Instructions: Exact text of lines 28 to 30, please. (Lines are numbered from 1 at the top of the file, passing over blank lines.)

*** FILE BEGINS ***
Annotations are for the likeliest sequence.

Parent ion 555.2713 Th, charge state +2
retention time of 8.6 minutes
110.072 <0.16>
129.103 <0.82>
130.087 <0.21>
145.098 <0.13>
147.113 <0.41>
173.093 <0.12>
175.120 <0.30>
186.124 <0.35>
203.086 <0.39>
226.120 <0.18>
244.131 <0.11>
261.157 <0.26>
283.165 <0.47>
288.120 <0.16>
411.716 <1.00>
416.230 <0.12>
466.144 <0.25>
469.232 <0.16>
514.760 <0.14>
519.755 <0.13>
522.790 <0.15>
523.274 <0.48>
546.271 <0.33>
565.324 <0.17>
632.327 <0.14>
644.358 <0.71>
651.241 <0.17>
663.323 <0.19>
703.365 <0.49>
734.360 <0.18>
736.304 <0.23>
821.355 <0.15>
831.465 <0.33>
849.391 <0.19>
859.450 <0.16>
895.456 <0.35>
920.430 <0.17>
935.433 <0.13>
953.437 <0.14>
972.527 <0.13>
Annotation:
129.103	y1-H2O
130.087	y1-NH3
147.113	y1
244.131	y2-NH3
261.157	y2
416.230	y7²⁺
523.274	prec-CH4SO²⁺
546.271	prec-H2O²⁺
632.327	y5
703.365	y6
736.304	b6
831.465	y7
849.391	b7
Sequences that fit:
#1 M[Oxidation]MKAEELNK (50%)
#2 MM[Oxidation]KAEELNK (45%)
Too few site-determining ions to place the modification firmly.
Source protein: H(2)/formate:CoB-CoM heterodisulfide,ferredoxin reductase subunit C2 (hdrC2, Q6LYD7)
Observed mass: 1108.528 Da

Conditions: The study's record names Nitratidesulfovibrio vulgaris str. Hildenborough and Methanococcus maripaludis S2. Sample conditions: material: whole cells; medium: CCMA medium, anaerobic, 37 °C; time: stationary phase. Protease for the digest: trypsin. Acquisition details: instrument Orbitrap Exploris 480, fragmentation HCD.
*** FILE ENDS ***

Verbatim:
632.327 <0.14>
644.358 <0.71>
651.241 <0.17>